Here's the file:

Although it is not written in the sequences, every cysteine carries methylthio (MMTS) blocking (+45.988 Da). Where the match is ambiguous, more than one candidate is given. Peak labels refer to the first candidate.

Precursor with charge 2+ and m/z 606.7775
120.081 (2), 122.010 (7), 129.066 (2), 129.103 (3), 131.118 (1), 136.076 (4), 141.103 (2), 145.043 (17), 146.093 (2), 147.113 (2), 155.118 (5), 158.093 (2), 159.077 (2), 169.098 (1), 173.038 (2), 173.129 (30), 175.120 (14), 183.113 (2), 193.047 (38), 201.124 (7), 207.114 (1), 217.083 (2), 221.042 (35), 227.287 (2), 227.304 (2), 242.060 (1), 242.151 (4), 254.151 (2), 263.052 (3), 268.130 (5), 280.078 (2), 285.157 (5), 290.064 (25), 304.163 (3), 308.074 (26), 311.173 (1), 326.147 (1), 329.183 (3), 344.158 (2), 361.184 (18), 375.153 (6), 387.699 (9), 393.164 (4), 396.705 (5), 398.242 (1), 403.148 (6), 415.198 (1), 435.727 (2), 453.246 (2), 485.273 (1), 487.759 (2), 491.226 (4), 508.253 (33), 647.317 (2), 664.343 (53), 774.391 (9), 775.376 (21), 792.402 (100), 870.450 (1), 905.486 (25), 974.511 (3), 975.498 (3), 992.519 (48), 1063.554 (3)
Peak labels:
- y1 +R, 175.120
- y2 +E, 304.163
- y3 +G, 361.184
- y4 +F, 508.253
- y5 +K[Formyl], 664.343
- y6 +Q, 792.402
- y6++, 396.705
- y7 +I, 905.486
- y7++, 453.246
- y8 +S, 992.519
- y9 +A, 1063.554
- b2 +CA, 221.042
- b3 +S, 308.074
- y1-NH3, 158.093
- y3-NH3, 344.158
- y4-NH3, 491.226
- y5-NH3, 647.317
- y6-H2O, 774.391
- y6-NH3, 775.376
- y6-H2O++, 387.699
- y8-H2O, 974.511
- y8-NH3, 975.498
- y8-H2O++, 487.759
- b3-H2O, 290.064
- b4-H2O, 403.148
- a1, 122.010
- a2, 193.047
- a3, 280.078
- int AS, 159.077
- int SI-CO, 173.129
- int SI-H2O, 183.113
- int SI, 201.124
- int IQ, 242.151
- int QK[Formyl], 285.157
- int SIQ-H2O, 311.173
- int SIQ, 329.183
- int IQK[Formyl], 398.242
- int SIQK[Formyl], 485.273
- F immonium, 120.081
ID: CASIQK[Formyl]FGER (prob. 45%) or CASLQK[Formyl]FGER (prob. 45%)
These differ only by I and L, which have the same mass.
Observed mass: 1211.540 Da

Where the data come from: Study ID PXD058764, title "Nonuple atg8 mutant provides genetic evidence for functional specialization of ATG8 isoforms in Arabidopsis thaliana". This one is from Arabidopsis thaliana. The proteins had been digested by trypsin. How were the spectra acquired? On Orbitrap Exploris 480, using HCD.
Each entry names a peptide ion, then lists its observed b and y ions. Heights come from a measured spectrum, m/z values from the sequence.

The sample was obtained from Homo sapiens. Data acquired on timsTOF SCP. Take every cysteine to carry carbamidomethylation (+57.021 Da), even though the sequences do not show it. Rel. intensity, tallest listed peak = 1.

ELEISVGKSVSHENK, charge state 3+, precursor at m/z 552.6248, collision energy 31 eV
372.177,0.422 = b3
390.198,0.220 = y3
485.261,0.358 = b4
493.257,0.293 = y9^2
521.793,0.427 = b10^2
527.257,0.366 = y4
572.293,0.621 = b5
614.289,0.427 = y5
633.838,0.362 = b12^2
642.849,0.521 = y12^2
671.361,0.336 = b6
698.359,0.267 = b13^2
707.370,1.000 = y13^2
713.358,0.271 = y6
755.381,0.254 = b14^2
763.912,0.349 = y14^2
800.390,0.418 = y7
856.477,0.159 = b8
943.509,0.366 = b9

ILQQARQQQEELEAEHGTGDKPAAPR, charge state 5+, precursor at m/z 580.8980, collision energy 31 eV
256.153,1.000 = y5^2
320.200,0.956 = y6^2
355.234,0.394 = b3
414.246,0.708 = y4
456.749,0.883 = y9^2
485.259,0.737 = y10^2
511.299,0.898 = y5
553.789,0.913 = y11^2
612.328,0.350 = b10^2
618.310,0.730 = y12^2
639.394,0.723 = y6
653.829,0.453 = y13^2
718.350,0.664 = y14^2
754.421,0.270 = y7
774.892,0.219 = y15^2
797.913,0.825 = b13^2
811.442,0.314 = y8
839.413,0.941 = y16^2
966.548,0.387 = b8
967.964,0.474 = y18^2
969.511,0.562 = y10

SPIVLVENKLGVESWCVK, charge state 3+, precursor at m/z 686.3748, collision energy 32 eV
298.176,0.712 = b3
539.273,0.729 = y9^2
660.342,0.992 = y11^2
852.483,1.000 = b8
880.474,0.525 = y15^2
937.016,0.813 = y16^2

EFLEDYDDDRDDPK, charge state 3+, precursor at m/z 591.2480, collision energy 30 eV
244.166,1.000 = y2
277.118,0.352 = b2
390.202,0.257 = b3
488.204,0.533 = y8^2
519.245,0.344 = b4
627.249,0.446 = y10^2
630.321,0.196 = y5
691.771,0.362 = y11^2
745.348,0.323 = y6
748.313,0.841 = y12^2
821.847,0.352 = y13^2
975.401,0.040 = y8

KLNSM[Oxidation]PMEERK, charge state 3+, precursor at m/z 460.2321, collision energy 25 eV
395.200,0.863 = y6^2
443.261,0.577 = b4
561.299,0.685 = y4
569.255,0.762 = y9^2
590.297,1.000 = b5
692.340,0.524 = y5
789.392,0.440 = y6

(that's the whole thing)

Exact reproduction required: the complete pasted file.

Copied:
Although it is not written in the sequences, every cysteine carries methylthio (MMTS) blocking (+45.988 Da). Where the match is ambiguous, more than one candidate is given. Peak labels refer to the first candidate.

Precursor with charge 2+ and m/z 606.7775
120.081 (2), 122.010 (7), 129.066 (2), 129.103 (3), 131.118 (1), 136.076 (4), 141.103 (2), 145.043 (17), 146.093 (2), 147.113 (2), 155.118 (5), 158.093 (2), 159.077 (2), 169.098 (1), 173.038 (2), 173.129 (30), 175.120 (14), 183.113 (2), 193.047 (38), 201.124 (7), 207.114 (1), 217.083 (2), 221.042 (35), 227.287 (2), 227.304 (2), 242.060 (1), 242.151 (4), 254.151 (2), 263.052 (3), 268.130 (5), 280.078 (2), 285.157 (5), 290.064 (25), 304.163 (3), 308.074 (26), 311.173 (1), 326.147 (1), 329.183 (3), 344.158 (2), 361.184 (18), 375.153 (6), 387.699 (9), 393.164 (4), 396.705 (5), 398.242 (1), 403.148 (6), 415.198 (1), 435.727 (2), 453.246 (2), 485.273 (1), 487.759 (2), 491.226 (4), 508.253 (33), 647.317 (2), 664.343 (53), 774.391 (9), 775.376 (21), 792.402 (100), 870.450 (1), 905.486 (25), 974.511 (3), 975.498 (3), 992.519 (48), 1063.554 (3)
Peak labels:
- y1 +R, 175.120
- y2 +E, 304.163
- y3 +G, 361.184
- y4 +F, 508.253
- y5 +K[Formyl], 664.343
- y6 +Q, 792.402
- y6++, 396.705
- y7 +I, 905.486
- y7++, 453.246
- y8 +S, 992.519
- y9 +A, 1063.554
- b2 +CA, 221.042
- b3 +S, 308.074
- y1-NH3, 158.093
- y3-NH3, 344.158
- y4-NH3, 491.226
- y5-NH3, 647.317
- y6-H2O, 774.391
- y6-NH3, 775.376
- y6-H2O++, 387.699
- y8-H2O, 974.511
- y8-NH3, 975.498
- y8-H2O++, 487.759
- b3-H2O, 290.064
- b4-H2O, 403.148
- a1, 122.010
- a2, 193.047
- a3, 280.078
- int AS, 159.077
- int SI-CO, 173.129
- int SI-H2O, 183.113
- int SI, 201.124
- int IQ, 242.151
- int QK[Formyl], 285.157
- int SIQ-H2O, 311.173
- int SIQ, 329.183
- int IQK[Formyl], 398.242
- int SIQK[Formyl], 485.273
- F immonium, 120.081
ID: CASIQK[Formyl]FGER (prob. 45%) or CASLQK[Formyl]FGER (prob. 45%)
These differ only by I and L, which have the same mass.
Observed mass: 1211.540 Da

Where the data come from: Study ID PXD058764, title "Nonuple atg8 mutant provides genetic evidence for functional specialization of ATG8 isoforms in Arabidopsis thaliana". This one is from Arabidopsis thaliana. The proteins had been digested by trypsin. How were the spectra acquired? On Orbitrap Exploris 480, using HCD.
Each entry names a peptide ion, then lists its observed b and y ions. Heights come from a measured spectrum, m/z values from the sequence.

The sample was obtained from Homo sapiens. Data acquired on timsTOF SCP. Take every cysteine to carry carbamidomethylation (+57.021 Da), even though the sequences do not show it. Rel. intensity, tallest listed peak = 1.

ELEISVGKSVSHENK, charge state 3+, precursor at m/z 552.6248, collision energy 31 eV
372.177,0.422 = b3
390.198,0.220 = y3
485.261,0.358 = b4
493.257,0.293 = y9^2
521.793,0.427 = b10^2
527.257,0.366 = y4
572.293,0.621 = b5
614.289,0.427 = y5
633.838,0.362 = b12^2
642.849,0.521 = y12^2
671.361,0.336 = b6
698.359,0.267 = b13^2
707.370,1.000 = y13^2
713.358,0.271 = y6
755.381,0.254 = b14^2
763.912,0.349 = y14^2
800.390,0.418 = y7
856.477,0.159 = b8
943.509,0.366 = b9

ILQQARQQQEELEAEHGTGDKPAAPR, charge state 5+, precursor at m/z 580.8980, collision energy 31 eV
256.153,1.000 = y5^2
320.200,0.956 = y6^2
355.234,0.394 = b3
414.246,0.708 = y4
456.749,0.883 = y9^2
485.259,0.737 = y10^2
511.299,0.898 = y5
553.789,0.913 = y11^2
612.328,0.350 = b10^2
618.310,0.730 = y12^2
639.394,0.723 = y6
653.829,0.453 = y13^2
718.350,0.664 = y14^2
754.421,0.270 = y7
774.892,0.219 = y15^2
797.913,0.825 = b13^2
811.442,0.314 = y8
839.413,0.941 = y16^2
966.548,0.387 = b8
967.964,0.474 = y18^2
969.511,0.562 = y10

SPIVLVENKLGVESWCVK, charge state 3+, precursor at m/z 686.3748, collision energy 32 eV
298.176,0.712 = b3
539.273,0.729 = y9^2
660.342,0.992 = y11^2
852.483,1.000 = b8
880.474,0.525 = y15^2
937.016,0.813 = y16^2

EFLEDYDDDRDDPK, charge state 3+, precursor at m/z 591.2480, collision energy 30 eV
244.166,1.000 = y2
277.118,0.352 = b2
390.202,0.257 = b3
488.204,0.533 = y8^2
519.245,0.344 = b4
627.249,0.446 = y10^2
630.321,0.196 = y5
691.771,0.362 = y11^2
745.348,0.323 = y6
748.313,0.841 = y12^2
821.847,0.352 = y13^2
975.401,0.040 = y8

KLNSM[Oxidation]PMEERK, charge state 3+, precursor at m/z 460.2321, collision energy 25 eV
395.200,0.863 = y6^2
443.261,0.577 = b4
561.299,0.685 = y4
569.255,0.762 = y9^2
590.297,1.000 = b5
692.340,0.524 = y5
789.392,0.440 = y6